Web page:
Y/NY/N is a guide to the week’s music releases based on our highly scientific, non-subjective Yes/No rating system.  

Close, but no: Julia Michaels, “Anxiety” feat. Selena Gomez - Right off the bat, Julia Michaels tries too hard on this song: Over laidback strumming, Michaels talk-sings “My friends, they wanna take me to the movies/ I tell them to fuck off, I’m holding hands with my depression.” Michaels’ earlier songs are strikingly clear-eyed about mental health and relationship problems, but instead of sounding relatable, the lyrics on “Anxiety” sound like reverse-engineered to fit in as many anti-social tropes as possible. Selena Gomez, too, comes in with a long-winded, nonsensical confession about wishing she was “one of those people in the room/ That says something and everyone puts their hand up.” Between the barebones guitar and the plain singing style, the opening track on Michaels’s latest EP falls a little flat, in a way that doesn’t seem intentional. I’ll be listening for her next one. —Frida Garza


Hard pass: Weezer, “Sweet Dreams (Are Made of This)” - We should all be shocked and horrified that in the year 2019, Weezer just put out a cover album. The tracklist—including “Everybody Wants to Rule The World,” “Take On Me,” and “Happy Together”—is so cheesy, I almost can’t look at it, and each song is virtually identical to the original; the only difference, of course, is that Rivers Cuomo is singing. His rendition of “Sweet Dreams (Are Made of This)” is the worst offender, as Cuomo tries to match every dip and warble in Annie Lennox’s voice, an act I find disrespectful and wholly unlistenable. This performatively nostalgic crap should have stayed at home on someone’s MacBook. Now let’s never speak of this album again. —FG


It’s a ‘yes’ from me, folks: Maren Morris, “GIRL” - Morris’ latest single, in the most unimaginative terms, is an empowerment anthem—as if we need more of those, regardless of how melodic—and the same could be said for her video. The difference, however, is found in the visual’s digestible delivery. My favorite moment comes at the very end, the camera framed on a giggling Morris, presumably mid-interview. She says, “Well, one of the hard things about being a girl is having to always answer questions about why its hard to be a girl.” Her laughter is an attempt to soften the blow of an astute observation, one the world, and especially the world of country music, doesn’t want but needs to hear. It’s an enjoyable romp, and a decent one for her fans to internalize. —Maria Sherman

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Yes: Boy Harsher, “LA” (video) - Western Massachusetts duo Boy Harsher never cease to put out undeniably catchy cold wave bangers—their latest single “LA” is the rule, exuding a masterful understanding of balancing lust and darkness. The video, too, brings the concept to life, co-director Kathleen Dycaico describing it in a press release as the story of “two country camgirls in love and longing.” I adore it. —MS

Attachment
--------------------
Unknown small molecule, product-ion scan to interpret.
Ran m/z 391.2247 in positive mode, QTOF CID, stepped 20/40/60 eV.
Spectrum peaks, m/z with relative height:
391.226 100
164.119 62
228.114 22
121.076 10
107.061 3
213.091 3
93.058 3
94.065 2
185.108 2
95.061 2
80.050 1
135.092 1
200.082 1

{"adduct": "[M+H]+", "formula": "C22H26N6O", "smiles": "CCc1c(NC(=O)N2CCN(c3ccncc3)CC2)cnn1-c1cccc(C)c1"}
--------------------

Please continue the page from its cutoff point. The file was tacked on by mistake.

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Y: C. Tangana, Alizzz ft. MC Bin Laden, “Pa’ Llamar Tu Atención” – This is my favorite song of the year thus far. Alizzz, who’s worked with Tangana in the past (on songs like “Antes de Morirme,” which features his talented ex Rosalía, and “Booty” with Becky G), hit it out the park again. By merging Laden’s sexy Brazilian carioca funk with Tangana’s flow, the Spanish producer takes the listener on a ride carried by Latin percussion and an airy, dreamy pan flute. “I’m gonna jump out a plane, escape prison, get on the television… to get your attention,” Tangana sings in Spanish. The two playboys lay it all out on the table, listing all the things they’d do to win the heart of a crush. Lazy video aside, this is what I hope to see more of this year—risk. —Ecleen Luzmila Caraballo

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Y: Rubén Blades & Making Movies, “No Te Calles” – Sonically incomparable to anything else in Rubén Blades’ portfolio at the moment, yet in line with his career-long messages of justice and unity, “No Te Calles” is a timely protest anthem for Latin America amidst political strife. A beautiful, albeit unexpected collab. “La corrupción ataca, ahoga con su trampa // Político ladrón que destruye a la nación. Sal a la calle y no te calles,“ the Panamanian icon sings as temporary frontman of unique, young rock band Making Movies. Corruption attacks, drowns us in her trap. Thief politician who destroys the nation. Go out to the streets, and don’t stay silent. A seamless blend of Latin and rock rhythms to feed the souls of protesters in the Americas and beyond. Gracias departe de todos. —ELC